AP photo by Mark Humphrey / Cars come through a turn during Saturday night's NASCAR Cup Series race at Tennessee's Bristol Motor Speedway.

BRISTOL, Tenn. — Kyle Larson won at Bristol Motor Speedway, which wasn't really a big surprise or even the most interesting thing that happened Saturday night during the first elimination race of this year's NASCAR Cup Series playoffs.

The feud between reigning series champion Chase Elliott and 2014 title winner Kevin Harvick stole the show, especially when Harvick angrily told an energized crowd after the race: "I'm ready to freaking rip somebody's head off."

The fickle group struggled to pick a side before settling firmly behind Elliott, the winner of NASCAR's most popular driver award three years running.

Harvick took the lead from Elliott with 33 laps remaining, but the hard racing caused contact that cut a tire on the Hendrick Motorsports No. 9 Chevrolet. After a quick tire change, Elliott exacted his revenge by deliberately slowing in front of Harvick to give teammate Larson a chance to catch Stewart-Haas Racing's Harvick.

Larson, the regular-season champion who was already into the second round of the playoffs on points, made the winning pass with four laps to go to earn his sixth points win of the year. Then Elliott parked in front of Harvick after an intentionally slow roll down pit road, the two drivers bounded out their windows, and they immediately began jawing at each other.

"Obviously, Harvick and Chase got together. Chase was upset. Kind of held him up," Larson said. "It got Harvick having to move around and use his tires up off the bottom. I started to get some dive-ins working off of (turn) two, got a big run, decided to pull the trigger, slide him, squeeze him a little bit, then he had me jacked up down the front stretch. It was wild."

Then came the confrontation on pit road.

Harvick had his helmet on at first, and Elliott wagged his finger in Harvick's face. There was brief shoving, Harvick slammed his helmet in anger, and both drivers blamed the other even after the verbal sparring moved inside Elliott's hauler for a private conversation.

"We were racing for the fricking win at Bristol, we're three wide in the middle, and he throws a temper tantrum like I was just trying to get the lead and race him hard," Harvick fumed. "Then he pulled up in front of me and just sits there until I lose the whole lead."

The crowd at that moment was very decidedly on Elliott's side.

"They can boo all they want, I don't care," Harvick said.

Elliott, meanwhile, indicated Harvick pushes people around on the track and said the pattern must stop.

"It's something he does all the time. He runs into your left side constantly at other tracks, and sometimes it does cut down your left side and other times it doesn't," said Elliott, who at 25 is 20 years younger than Harvick. "He did it to me in Darlington a few weeks ago because he was tired of racing with me, and whether he did it on purpose it doesn't matter.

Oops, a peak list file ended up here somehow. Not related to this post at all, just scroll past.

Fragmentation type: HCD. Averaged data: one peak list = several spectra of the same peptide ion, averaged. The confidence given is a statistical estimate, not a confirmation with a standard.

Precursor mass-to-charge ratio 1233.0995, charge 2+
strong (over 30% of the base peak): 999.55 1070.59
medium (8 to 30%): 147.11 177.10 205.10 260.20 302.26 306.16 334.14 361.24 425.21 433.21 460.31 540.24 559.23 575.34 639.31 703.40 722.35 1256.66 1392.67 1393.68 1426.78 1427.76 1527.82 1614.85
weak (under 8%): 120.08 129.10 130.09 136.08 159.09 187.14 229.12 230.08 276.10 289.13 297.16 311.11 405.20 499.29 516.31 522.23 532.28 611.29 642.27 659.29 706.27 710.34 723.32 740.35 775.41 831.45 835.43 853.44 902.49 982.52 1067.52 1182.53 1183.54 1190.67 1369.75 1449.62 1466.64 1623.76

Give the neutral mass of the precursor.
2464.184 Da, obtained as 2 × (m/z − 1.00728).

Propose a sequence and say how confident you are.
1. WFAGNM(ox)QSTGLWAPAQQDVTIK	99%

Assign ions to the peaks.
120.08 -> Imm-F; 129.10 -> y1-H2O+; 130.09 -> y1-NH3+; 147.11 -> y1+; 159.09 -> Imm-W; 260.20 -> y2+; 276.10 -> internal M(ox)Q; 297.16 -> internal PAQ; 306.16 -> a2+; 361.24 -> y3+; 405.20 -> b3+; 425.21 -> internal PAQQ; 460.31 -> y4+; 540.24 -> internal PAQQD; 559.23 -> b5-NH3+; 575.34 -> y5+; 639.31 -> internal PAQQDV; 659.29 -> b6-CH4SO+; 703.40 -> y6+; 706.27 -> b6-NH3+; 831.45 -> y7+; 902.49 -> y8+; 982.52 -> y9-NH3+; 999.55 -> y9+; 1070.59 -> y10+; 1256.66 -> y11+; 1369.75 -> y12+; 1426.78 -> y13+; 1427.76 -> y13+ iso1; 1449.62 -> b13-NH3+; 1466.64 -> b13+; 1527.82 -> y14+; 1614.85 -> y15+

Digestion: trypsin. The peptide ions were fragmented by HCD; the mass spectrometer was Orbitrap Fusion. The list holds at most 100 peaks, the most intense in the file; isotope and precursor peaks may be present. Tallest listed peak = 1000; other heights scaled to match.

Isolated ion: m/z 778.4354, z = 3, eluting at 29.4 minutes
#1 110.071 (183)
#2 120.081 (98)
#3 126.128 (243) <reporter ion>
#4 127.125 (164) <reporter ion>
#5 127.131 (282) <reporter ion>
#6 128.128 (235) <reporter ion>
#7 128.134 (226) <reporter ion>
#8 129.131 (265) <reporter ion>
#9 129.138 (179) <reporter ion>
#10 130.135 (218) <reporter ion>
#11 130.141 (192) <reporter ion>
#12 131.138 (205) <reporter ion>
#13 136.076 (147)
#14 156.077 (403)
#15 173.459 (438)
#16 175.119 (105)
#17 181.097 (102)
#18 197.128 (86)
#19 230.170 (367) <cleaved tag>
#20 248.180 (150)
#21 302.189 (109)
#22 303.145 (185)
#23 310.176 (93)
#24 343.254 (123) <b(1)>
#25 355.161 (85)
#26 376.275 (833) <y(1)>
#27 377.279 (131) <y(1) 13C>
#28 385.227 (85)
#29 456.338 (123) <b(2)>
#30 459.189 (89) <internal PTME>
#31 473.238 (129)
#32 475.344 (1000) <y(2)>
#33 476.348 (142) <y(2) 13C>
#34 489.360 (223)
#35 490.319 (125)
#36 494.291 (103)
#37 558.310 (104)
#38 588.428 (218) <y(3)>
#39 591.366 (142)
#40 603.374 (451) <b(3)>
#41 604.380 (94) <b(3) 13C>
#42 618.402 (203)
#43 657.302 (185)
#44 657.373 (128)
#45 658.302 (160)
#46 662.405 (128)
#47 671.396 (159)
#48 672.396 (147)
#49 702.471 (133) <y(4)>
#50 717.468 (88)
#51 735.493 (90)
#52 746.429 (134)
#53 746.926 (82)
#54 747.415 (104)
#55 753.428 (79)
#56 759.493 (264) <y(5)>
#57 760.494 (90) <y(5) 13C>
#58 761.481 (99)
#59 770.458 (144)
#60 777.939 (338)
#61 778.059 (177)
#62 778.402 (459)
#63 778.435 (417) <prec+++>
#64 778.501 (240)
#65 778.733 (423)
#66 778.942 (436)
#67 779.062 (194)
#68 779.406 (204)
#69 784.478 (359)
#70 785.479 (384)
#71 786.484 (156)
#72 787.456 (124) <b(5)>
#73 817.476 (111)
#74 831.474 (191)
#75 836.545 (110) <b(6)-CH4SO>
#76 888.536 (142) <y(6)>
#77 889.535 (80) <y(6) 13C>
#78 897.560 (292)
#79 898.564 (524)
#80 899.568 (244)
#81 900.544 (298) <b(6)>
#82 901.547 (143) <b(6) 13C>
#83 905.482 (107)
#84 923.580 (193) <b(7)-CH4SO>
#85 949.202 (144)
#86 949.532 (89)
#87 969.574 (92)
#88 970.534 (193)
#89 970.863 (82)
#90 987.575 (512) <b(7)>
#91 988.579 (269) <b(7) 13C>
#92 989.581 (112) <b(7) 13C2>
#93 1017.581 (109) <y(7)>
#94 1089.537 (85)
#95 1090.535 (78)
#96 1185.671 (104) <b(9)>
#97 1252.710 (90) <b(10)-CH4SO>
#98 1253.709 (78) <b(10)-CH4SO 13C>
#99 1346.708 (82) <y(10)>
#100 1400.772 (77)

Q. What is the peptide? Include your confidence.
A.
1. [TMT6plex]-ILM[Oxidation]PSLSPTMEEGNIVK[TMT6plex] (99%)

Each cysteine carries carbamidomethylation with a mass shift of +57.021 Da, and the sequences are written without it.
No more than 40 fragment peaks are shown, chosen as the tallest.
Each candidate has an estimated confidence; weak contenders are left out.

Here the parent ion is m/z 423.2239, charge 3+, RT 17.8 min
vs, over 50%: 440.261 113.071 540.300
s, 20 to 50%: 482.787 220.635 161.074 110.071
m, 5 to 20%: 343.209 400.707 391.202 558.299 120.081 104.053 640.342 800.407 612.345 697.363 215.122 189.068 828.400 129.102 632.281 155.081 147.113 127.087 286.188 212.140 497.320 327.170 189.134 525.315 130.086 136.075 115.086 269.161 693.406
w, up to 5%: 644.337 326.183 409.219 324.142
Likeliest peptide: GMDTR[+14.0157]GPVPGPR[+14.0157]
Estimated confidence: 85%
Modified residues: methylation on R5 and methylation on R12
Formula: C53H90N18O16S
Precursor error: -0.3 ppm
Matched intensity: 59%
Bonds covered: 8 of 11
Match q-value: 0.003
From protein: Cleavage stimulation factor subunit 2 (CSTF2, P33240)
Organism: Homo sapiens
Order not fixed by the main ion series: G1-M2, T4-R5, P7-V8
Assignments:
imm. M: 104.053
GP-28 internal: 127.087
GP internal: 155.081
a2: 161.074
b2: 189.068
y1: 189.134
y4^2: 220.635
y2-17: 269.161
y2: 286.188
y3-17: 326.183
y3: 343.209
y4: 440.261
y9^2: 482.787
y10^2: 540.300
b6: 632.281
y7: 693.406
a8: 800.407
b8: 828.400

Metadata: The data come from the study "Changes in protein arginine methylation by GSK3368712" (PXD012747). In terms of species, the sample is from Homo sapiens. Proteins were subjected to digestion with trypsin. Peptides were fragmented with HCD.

"I don't care who he is or how long he's been doing it. I am going to stand up for myself and my team and go on down the road."

With that, the Bristol faithful were firmly Team Elliott.

But the fans loved Larson as well, and he was showered with adoration as he moved a step closer to his first NASCAR championship. Larson is the top seed and the favorite to win the Cup.

"I love this place. This is by far my favorite track. This is why," Larson told the crowd. "You guys are amazing, loud. We feel the energy while we're out there racing. Thanks, everyone, for spending your hard-earned money to come watch us putting on a show."

Elliott had led a race-high 175 laps but finished 25th at the 0.533-mile concrete oval. Harvick, winless in 2021 after last year's series-leading nine victories, was looking to snap a 36-race winless streak on the anniversary of his final win in 2020. He instead finished second.

Larson's trip to victory lane highlighted a banner night for Hendrick Motorsports. All four of its drivers advanced in the playoffs after Alex Bowman and William Byron were both in danger of elimination at Bristol, the third and final race of the first round as NASCAR cuts the playoff field from 16 drivers to 12.

Instead, Tyler Reddick, Aric Almirola, Kurt Busch and Michael McDowell were ousted.

Bowman finished third to save his postseason, while Bowman was fifth as Hendrick's success meant Chevrolet had three cars in the top five. Three spots in the top six went to Ford with Harvick, then Team Penske teammates Ryan Blaney fourth and Brad Keselowski sixth.

Joe Gibbs Racing's Martin Truex Jr. in seventh had the highest finish for a Toyota driver.

Busch's elimination from the playoffs means Chip Ganassi will not win a championship during his 20 years as a team owner in NASCAR. He is selling his NASCAR team to TrackHouse Racing effective at the end of the season, and Busch — who will drive next year for 23XI Racing as the fledgling team adds a second car — was his final title chance.

Ganassi entered NASCAR in 2001, the year he nearly won a championship until an injury late in the schedule ended Sterling Marlin's season early. Ganassi still competes in several other series and has three drivers in contention for the IndyCar championship with two races left in the season for the open-wheel circuit.

The second round of the Cup Series playoffs begins Sept. 26 at Las Vegas Motor Speedway, where Larson earned his first win of the year and Busch is the reigning race winner. After races at Talladega Superspeedway and on the ROVAL course at Charlotte Motor Speedway, four more drivers will be eliminated to trim the field to eight.